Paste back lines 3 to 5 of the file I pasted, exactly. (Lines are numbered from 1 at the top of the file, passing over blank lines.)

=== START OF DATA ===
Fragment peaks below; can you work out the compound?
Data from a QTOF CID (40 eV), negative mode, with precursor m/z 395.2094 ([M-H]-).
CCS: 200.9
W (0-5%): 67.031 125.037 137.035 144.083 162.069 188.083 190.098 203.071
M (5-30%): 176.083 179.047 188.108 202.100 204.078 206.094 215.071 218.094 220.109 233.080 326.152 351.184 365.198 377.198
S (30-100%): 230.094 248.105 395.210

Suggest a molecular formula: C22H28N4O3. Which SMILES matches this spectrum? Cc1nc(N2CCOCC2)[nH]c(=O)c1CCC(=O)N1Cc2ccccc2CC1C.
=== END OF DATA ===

CCS: 200.9
W (0-5%): 67.031 125.037 137.035 144.083 162.069 188.083 190.098 203.071
M (5-30%): 176.083 179.047 188.108 202.100 204.078 206.094 215.071 218.094 220.109 233.080 326.152 351.184 365.198 377.198